Meet the Itsy-Bitsy, Teeny-Weeny Galaxy

A massive swirl of stars like the Milky Way is not the only kind of galaxy out there — as a new pipsqueak member of the galactic community shows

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NASA / National Geographic / Getty Images

A bright blue newborn stars blast a hole through a nearby dwarf galaxy.

The late Carl Sagan got lots of praise for his brilliance in explaining science to the masses, especially on his PBS TV series Cosmos back in the 1980s. But he also got teased unmercifully for the super-geeky way he said “billions” — and given the subject matter, he said it a lot. The universe is billions of years old, and billions of light-years across, and contains a hundred billion galaxies, each containing a hundred billion stars…and Sagan got his teeth into every “billion” he could find.

Which is why he would be at something of a loss talking about a new report in The Astrophysical Journal describing the least massive galaxy every found. Known as Segue 2, it contains just 1,000 or so stars, and while this puny object, like most galaxies, is somewhat bulked up with invisible dark matter, that only adds another 100,000 stars’ worth. There’s not a billion to be found, unless you start weighing the stars and dark matter in pounds. “Finding a galaxy as tiny as Segue 2,” says co-author James Bullock, of the University of California, Irvine, “is like discovering an elephant smaller than a mouse.”

But it’s also very different. A mouse-sized elephant is the last thing you’d ever go looking for; a galaxy this tiny, by contrast, is something astronomers have long sought. The reason: it’s firmly established by now that most of the mass in the universe comes in the form of dark matter, not stars. The leading candidate for what makes up the dark matter is some sort of still-undiscovered subatomic particle. And computer models suggest that while these particles should coalesce into gigantic blobs or haloes that surround normal galaxies, they should  also form into thousands of much smaller clumps, buzzing around galactic fringes.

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Those smaller clumps would have their own tiny retinue of stars as well — and in 2006, astronomers finally found an example. Called Segue 1 (it was discovered by the Sloan Extension for Galactic Understanding and Exploration, or SEGUE, an offshoot of the Sloan Digital Sky Survey) it had a mere 300 or so stars, but its dark matter component was equivalent to about 600,000 stars — small, but not as small as what astronomers were hoping to find.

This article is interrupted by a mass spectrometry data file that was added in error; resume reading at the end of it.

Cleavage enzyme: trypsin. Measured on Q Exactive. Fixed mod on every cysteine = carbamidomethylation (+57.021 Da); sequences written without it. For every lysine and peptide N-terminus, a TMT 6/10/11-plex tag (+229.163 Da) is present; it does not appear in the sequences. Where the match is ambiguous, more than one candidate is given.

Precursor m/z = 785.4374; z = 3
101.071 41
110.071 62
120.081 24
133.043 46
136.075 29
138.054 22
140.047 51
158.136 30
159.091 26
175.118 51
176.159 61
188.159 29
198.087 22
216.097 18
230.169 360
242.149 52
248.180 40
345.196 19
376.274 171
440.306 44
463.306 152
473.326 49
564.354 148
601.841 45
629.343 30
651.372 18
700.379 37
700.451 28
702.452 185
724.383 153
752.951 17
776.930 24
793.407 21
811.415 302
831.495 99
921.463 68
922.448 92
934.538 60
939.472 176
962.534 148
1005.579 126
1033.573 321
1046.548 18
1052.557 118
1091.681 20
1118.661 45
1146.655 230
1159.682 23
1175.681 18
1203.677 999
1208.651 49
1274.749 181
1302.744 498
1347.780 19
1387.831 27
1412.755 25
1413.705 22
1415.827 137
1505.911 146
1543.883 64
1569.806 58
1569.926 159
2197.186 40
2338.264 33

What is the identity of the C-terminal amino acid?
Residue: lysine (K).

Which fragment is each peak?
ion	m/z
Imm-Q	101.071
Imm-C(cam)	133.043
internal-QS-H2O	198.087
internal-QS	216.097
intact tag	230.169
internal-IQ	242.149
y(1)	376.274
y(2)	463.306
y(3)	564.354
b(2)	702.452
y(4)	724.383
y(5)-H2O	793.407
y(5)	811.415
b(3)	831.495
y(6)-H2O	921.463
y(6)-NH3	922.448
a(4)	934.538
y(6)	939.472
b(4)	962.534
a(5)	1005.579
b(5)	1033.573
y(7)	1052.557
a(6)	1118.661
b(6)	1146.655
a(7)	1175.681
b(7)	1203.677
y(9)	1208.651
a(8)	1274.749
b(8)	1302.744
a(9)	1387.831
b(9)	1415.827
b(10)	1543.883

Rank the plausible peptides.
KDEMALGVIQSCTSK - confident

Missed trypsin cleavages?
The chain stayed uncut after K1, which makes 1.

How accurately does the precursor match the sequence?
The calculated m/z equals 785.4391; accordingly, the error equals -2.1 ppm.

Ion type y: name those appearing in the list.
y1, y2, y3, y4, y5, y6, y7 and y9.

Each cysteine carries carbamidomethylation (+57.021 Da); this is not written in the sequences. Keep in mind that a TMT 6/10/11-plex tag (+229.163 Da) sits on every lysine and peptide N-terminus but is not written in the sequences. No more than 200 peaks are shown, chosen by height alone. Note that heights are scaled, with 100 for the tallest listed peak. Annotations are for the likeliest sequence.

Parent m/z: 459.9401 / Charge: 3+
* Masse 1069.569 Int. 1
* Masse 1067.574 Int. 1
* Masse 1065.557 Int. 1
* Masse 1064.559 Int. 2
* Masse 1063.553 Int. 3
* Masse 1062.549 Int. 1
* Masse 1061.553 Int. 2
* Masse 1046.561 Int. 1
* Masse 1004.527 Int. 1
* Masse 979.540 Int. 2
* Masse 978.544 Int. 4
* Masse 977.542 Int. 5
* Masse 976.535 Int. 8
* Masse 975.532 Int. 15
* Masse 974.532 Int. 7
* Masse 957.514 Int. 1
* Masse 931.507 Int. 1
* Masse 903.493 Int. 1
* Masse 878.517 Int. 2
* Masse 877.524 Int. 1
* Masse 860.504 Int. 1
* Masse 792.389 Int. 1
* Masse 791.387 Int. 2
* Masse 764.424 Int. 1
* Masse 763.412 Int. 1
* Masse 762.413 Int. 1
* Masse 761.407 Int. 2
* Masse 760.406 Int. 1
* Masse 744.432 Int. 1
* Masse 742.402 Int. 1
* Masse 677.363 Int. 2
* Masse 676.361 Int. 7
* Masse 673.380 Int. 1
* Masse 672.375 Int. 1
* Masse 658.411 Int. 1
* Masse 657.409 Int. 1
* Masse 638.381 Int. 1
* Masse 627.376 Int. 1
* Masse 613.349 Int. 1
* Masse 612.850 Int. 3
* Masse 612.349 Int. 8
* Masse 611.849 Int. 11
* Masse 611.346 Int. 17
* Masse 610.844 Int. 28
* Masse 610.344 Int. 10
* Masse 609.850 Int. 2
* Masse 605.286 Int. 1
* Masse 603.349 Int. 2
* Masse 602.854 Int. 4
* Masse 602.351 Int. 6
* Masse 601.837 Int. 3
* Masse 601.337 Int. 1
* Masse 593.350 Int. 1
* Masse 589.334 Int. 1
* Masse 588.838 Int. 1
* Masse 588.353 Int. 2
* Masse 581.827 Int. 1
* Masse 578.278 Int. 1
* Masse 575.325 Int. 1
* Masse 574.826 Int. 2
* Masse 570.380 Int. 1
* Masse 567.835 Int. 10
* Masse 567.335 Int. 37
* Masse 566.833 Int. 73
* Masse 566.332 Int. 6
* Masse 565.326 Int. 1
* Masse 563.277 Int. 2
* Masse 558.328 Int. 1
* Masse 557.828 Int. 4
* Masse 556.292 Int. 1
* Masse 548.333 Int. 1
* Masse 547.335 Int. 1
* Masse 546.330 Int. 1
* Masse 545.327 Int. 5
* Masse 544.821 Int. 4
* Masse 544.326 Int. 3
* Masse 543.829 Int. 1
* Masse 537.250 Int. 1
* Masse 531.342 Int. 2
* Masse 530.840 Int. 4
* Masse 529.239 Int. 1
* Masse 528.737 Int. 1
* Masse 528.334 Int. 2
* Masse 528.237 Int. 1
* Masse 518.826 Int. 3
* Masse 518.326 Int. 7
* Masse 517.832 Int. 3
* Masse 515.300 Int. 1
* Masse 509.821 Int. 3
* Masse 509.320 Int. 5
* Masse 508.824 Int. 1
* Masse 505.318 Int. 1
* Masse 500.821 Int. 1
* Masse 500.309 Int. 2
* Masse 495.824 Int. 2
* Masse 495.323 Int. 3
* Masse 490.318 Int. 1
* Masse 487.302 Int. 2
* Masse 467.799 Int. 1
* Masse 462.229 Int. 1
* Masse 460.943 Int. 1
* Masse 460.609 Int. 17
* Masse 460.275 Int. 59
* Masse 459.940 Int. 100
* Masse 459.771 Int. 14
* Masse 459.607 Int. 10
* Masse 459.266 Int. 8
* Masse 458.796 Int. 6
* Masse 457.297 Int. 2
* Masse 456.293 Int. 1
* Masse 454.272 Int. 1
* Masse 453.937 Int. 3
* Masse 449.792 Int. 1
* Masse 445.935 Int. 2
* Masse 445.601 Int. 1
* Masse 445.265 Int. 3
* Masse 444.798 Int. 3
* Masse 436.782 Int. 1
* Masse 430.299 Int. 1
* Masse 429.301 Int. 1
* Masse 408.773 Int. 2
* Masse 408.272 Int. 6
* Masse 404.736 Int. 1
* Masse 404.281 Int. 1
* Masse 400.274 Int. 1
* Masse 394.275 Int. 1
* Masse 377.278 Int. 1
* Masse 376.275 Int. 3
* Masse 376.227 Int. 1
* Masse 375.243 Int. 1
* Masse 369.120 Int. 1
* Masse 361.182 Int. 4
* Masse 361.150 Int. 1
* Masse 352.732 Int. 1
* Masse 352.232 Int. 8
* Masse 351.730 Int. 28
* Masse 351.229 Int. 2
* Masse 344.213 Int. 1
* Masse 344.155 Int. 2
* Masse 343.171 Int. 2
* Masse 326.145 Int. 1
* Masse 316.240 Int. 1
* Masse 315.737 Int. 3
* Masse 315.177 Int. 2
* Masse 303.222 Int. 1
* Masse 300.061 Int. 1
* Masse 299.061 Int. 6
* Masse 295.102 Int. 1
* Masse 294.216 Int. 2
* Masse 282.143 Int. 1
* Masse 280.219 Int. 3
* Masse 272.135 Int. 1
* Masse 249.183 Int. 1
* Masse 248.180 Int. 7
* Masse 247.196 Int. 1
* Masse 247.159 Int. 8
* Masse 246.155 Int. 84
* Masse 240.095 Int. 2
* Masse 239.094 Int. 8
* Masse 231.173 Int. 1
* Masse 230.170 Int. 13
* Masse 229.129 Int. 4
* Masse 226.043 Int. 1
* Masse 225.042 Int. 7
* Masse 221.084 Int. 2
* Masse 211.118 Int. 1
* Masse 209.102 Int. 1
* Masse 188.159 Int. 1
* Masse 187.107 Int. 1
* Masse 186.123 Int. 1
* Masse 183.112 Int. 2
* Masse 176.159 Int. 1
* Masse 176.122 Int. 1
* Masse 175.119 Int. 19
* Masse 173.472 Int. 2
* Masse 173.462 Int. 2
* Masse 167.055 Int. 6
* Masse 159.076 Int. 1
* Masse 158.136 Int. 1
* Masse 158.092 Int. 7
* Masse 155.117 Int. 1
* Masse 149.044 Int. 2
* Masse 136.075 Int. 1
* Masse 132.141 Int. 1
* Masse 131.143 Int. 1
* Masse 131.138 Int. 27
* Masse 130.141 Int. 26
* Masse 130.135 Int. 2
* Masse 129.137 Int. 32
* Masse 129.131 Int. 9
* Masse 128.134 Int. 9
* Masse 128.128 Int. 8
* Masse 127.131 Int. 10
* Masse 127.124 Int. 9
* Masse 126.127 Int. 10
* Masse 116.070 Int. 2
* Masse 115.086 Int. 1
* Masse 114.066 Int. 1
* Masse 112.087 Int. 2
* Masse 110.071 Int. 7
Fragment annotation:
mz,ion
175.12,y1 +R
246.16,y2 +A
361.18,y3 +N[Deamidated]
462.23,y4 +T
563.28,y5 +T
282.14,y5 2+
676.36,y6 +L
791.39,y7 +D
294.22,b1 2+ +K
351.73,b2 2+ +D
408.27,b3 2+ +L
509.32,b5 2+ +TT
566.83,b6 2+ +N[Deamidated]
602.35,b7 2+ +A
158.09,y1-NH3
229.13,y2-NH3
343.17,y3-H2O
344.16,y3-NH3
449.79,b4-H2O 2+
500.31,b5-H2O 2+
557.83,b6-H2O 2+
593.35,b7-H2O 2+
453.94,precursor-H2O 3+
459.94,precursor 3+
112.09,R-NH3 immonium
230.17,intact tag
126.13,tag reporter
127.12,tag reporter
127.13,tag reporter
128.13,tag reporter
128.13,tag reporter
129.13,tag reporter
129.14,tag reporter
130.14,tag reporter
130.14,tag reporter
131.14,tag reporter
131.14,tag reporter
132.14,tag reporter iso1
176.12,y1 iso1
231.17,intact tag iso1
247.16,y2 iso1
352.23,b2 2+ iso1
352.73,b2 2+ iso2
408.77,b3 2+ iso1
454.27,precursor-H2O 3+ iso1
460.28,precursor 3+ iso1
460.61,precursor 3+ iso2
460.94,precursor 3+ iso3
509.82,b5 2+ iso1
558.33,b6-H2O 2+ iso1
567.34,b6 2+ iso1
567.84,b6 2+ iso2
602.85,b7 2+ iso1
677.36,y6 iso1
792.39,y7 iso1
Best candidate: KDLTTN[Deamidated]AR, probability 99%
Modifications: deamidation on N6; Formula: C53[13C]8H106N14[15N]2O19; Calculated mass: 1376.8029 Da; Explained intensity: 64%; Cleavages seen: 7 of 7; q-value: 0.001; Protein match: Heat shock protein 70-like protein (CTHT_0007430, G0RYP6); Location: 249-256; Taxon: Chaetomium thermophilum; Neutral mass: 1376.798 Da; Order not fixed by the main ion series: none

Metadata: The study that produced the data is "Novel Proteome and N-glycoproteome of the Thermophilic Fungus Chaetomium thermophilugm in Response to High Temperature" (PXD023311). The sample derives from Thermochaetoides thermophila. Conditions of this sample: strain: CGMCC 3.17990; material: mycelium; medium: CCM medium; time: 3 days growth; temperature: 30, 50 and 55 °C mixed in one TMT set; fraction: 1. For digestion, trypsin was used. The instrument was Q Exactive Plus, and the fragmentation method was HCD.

Then, in 2009, the SEGUE survey snagged a true pipsqueak: Segue 2 has three times the star count as its brother, but only one-sixth the dark matter — right in the ballpark of what theory says should be there. “It’s quite encouraging,” says Kirby.

Maybe, but it’s reasonable to wonder why you’d give a tiny thing like this a grandiose name such as “galaxy.” Why not just call it a star cluster? The answer, says lead author Evan Kirby, also at Irvine: a galaxy is defined as a system of stars that can enrich its own chemical composition. What that means is that the earliest stars were made almost entirely of hydrogen and helium. Those atoms were forged into heavier elements in the stars’ cores, and eventually blown out into space at high velocity in supernova explosions. The heavier elements, known as “metals,” then became incorporated into the next generation of stars (in astronomy jargon, iron and aluminum are metals, but so are oxygen and carbon).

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In a star cluster like the Pleiades, there isn’t enough gravity to keep those metals from flying away; in a galaxy, there is — and that gravity can come from either stars or dark matter, doesn’t matter which. Kirby and his team used the powerful Keck II telescope, in Hawaii, to measure the metal content of the stars in Segue 2, and found that they vary a lot. That’s evidence that some stars are younger, some older, and that the metals have stayed put. Puny or not, Segue 2 is  a galaxy. It’s also likely not to be the only one of its kind. “We think there are lots more,” says Kirby.

Unfortunately, those junior members of the galactic corps might not be easy to find. Spotting very dim collections of stars on the fringe of the Milky Way isn’t incredibly hard, but probing their light for evidence of metal composition, and measuring their orbital speeds as an indirect method of weighing their dark matter, is. The Keck II armed with an instrument called the DEIMOS spectrograph — among the world’s most powerful systems for doing this kind of work — can just manage it.

At this point, says Bullock, there’s no set of instruments, either in existence or on the drawing board, that could do a lot better. “Right now,” he says, “we’re thinking of what it would take.” Once the astronomers come up with something though, they’re betting that the little galaxies will be out there waiting.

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